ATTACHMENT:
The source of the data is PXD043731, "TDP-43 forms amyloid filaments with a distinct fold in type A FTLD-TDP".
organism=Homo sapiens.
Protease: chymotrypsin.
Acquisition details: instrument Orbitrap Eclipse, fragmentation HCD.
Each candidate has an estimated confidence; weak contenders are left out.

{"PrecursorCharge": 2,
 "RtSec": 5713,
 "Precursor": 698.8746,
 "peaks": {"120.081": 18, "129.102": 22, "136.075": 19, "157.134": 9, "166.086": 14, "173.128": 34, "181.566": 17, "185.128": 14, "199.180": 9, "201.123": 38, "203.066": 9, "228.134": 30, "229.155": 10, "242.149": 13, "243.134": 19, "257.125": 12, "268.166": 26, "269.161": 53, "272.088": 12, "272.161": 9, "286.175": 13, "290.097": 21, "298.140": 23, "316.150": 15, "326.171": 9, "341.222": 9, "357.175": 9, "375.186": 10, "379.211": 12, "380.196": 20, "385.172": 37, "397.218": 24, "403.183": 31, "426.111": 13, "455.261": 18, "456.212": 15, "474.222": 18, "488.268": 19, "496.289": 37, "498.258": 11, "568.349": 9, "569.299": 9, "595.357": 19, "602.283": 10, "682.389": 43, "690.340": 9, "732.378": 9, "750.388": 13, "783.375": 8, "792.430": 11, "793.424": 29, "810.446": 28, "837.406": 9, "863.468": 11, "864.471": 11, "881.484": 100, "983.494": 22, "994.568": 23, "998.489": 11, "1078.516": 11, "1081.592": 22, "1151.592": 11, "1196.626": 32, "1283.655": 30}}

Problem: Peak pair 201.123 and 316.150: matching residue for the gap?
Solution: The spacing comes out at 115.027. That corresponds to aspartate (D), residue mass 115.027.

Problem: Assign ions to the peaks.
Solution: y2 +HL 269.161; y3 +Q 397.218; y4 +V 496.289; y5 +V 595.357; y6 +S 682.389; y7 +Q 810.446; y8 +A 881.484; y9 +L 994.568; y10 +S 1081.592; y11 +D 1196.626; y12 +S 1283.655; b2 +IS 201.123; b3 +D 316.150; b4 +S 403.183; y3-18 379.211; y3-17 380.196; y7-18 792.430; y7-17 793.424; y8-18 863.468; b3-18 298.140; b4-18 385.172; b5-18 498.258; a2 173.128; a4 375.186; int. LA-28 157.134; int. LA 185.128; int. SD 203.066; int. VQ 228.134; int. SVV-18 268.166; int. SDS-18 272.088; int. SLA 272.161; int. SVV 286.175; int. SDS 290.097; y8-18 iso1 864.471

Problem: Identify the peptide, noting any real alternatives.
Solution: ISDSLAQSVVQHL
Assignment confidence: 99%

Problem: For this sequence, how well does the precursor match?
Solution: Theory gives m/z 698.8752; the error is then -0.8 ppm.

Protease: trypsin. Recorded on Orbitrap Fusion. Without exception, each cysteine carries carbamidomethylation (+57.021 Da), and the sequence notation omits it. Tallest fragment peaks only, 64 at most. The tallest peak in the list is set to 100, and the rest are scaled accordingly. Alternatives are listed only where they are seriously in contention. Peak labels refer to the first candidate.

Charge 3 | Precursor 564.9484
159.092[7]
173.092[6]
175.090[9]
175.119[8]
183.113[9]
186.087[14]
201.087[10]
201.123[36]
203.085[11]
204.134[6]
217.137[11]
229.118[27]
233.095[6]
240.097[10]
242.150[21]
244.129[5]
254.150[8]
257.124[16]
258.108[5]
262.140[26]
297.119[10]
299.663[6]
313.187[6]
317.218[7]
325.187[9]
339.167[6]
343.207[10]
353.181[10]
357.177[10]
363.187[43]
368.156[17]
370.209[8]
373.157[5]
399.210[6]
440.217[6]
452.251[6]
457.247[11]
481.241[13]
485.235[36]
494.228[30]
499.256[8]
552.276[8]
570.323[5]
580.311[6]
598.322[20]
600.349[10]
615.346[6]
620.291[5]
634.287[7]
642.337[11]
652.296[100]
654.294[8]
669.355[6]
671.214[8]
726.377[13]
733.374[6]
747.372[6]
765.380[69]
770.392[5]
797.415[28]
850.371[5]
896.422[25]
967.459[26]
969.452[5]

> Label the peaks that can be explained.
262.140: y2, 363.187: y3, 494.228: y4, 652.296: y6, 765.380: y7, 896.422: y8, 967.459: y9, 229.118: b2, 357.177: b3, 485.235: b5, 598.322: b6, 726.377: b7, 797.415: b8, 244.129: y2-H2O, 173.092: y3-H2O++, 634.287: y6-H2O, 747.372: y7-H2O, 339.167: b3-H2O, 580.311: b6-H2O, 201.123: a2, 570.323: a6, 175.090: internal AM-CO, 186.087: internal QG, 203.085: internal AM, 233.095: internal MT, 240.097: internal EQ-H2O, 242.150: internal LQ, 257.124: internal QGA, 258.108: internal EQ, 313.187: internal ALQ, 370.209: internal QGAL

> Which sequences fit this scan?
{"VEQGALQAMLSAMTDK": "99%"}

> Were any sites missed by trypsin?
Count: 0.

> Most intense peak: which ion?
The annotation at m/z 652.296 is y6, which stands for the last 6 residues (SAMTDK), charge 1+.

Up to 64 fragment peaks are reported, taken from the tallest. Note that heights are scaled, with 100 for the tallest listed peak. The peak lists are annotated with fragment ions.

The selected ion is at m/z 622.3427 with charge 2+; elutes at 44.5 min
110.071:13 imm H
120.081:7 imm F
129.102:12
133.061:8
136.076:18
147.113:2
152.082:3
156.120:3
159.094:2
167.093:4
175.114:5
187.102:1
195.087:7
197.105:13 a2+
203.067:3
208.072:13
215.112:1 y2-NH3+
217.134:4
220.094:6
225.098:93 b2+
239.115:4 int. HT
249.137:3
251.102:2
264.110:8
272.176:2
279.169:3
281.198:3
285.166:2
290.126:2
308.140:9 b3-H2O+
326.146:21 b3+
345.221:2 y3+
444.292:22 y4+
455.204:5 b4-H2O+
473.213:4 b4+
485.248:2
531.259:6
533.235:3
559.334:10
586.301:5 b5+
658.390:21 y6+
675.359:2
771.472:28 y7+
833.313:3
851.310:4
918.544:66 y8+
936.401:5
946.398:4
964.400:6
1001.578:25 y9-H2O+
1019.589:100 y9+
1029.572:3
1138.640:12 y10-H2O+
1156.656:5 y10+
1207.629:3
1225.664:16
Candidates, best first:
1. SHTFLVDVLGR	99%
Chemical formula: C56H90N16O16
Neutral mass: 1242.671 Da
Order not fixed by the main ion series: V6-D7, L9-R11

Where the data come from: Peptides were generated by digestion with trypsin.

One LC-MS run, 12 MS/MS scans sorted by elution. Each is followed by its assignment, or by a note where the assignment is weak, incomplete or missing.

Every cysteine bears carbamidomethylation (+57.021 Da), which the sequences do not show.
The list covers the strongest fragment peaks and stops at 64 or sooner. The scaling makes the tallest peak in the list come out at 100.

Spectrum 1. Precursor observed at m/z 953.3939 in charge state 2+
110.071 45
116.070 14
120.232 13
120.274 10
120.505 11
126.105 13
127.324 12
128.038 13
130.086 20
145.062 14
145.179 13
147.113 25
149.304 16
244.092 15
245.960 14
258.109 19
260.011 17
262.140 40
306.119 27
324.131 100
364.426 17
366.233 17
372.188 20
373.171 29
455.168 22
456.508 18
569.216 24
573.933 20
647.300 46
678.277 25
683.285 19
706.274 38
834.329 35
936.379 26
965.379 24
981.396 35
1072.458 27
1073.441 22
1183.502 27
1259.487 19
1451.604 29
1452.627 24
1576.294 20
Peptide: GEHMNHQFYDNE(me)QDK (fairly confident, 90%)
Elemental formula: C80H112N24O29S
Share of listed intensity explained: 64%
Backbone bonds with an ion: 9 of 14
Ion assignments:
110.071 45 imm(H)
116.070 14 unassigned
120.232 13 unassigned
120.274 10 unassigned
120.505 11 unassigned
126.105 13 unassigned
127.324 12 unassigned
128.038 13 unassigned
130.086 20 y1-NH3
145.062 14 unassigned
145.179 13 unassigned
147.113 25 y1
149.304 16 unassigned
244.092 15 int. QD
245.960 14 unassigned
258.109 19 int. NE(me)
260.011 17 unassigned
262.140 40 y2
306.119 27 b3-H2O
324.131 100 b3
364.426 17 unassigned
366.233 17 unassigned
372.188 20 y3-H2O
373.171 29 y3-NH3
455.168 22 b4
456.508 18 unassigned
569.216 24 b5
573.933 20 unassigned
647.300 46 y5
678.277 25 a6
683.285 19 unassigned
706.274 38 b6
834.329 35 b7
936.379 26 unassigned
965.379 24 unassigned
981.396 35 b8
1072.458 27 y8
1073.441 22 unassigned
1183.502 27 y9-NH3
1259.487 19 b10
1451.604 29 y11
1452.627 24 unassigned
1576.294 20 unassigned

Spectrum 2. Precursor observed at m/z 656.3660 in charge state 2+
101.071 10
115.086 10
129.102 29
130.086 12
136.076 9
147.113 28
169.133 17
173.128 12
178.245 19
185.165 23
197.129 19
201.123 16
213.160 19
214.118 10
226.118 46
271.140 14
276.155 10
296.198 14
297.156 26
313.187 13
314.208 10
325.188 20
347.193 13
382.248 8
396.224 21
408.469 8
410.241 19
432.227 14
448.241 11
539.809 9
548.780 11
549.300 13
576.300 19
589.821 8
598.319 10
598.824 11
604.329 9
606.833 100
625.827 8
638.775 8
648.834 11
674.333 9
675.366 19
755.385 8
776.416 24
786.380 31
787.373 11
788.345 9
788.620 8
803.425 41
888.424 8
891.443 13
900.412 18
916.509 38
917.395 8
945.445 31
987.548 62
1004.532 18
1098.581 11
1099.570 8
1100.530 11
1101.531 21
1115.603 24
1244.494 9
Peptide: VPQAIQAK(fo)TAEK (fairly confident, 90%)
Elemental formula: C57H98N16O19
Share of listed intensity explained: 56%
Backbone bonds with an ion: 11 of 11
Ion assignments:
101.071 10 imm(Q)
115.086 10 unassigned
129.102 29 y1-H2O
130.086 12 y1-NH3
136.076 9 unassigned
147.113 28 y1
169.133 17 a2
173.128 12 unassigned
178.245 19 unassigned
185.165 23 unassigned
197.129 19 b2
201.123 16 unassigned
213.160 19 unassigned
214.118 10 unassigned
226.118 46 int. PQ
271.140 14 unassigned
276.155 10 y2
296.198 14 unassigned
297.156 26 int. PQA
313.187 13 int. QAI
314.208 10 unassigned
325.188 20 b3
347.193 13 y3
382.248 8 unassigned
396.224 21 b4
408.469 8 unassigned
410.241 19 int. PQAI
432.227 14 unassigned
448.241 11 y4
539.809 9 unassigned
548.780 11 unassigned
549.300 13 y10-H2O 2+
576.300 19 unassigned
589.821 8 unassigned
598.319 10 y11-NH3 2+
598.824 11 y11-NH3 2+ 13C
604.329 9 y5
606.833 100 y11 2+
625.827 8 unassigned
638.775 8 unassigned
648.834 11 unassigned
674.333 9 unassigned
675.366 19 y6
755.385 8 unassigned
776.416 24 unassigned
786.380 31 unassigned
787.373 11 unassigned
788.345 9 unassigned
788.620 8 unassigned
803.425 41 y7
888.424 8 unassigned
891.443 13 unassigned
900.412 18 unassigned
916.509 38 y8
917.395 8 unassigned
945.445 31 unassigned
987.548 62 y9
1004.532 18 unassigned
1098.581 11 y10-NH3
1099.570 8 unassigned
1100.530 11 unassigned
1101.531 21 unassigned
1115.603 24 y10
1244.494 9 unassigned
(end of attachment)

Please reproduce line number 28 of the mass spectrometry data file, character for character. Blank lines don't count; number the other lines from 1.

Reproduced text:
201.123[36]